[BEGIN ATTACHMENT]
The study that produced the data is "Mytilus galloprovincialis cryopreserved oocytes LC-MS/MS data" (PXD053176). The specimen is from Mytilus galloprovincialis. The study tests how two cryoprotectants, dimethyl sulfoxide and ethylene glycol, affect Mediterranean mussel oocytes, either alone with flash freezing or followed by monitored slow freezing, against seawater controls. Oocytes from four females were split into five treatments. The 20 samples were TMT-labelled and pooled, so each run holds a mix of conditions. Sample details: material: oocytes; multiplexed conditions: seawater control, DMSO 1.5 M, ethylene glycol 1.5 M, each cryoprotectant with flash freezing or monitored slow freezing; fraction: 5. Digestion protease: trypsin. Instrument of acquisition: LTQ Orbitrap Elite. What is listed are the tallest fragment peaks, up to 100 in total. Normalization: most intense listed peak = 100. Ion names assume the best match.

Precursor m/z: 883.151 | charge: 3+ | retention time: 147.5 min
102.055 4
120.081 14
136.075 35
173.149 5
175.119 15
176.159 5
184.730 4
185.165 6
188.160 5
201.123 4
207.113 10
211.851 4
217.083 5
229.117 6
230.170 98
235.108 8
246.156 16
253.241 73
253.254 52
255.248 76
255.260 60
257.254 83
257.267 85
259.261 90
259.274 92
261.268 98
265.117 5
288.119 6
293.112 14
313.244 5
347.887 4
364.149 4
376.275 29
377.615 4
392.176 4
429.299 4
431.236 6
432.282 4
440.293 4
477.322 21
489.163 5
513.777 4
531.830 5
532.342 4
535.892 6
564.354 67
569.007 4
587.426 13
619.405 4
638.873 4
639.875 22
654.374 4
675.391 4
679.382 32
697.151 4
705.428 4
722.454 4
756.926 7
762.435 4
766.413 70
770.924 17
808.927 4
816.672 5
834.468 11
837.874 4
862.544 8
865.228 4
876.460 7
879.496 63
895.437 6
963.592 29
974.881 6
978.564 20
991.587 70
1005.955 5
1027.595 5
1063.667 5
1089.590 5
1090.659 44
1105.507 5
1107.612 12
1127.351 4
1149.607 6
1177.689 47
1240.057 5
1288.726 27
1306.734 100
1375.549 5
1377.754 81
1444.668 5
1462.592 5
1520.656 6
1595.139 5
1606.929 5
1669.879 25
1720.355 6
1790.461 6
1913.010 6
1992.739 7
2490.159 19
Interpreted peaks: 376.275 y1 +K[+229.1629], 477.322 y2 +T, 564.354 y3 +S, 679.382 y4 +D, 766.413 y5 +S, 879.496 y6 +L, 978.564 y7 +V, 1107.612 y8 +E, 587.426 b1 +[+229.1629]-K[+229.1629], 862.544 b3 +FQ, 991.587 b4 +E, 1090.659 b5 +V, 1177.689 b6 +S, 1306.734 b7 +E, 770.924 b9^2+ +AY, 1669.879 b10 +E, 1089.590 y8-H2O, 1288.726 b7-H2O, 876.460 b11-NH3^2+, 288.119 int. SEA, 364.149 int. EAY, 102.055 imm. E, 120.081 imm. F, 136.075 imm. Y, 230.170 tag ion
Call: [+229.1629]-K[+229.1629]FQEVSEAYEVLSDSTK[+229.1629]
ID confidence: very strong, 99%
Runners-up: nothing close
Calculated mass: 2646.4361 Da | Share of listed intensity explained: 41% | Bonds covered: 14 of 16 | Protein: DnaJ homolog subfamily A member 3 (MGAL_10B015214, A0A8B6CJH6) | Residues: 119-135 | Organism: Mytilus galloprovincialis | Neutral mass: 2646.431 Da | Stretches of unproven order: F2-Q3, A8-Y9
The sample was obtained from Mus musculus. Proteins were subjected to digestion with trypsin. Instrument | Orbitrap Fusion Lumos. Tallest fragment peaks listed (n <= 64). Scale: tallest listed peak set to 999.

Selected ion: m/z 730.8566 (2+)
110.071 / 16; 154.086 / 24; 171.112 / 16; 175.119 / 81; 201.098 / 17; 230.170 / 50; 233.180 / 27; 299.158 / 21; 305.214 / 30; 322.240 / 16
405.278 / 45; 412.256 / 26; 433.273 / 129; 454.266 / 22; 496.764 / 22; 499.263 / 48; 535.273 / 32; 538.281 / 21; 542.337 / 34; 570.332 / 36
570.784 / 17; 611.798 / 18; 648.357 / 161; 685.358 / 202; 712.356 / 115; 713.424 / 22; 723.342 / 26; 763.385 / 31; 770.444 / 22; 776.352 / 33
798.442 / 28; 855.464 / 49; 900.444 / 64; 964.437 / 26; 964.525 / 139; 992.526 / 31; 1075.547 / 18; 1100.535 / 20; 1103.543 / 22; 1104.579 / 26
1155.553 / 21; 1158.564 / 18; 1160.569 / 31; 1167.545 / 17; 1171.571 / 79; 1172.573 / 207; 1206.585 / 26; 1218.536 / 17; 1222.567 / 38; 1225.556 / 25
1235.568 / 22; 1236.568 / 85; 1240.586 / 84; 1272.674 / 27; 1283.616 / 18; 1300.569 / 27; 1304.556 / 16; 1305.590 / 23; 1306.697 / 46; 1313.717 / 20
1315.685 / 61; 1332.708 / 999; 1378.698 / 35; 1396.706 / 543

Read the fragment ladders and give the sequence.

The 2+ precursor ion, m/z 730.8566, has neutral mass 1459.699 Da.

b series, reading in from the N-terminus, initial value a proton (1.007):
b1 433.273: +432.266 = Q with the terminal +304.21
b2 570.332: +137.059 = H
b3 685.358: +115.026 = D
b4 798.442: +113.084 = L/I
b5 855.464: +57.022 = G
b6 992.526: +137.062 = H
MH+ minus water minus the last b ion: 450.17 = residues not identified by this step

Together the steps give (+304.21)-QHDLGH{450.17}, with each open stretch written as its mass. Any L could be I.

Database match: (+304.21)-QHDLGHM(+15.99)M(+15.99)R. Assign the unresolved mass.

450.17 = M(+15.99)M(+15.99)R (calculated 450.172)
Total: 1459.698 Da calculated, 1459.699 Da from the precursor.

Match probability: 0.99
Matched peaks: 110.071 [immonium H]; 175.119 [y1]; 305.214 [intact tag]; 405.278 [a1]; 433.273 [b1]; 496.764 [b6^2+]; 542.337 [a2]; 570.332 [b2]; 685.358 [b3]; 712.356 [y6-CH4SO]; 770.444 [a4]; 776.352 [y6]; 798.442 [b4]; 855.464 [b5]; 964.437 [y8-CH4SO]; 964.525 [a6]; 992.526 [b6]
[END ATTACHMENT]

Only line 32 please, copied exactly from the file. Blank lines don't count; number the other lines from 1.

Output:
313.244 5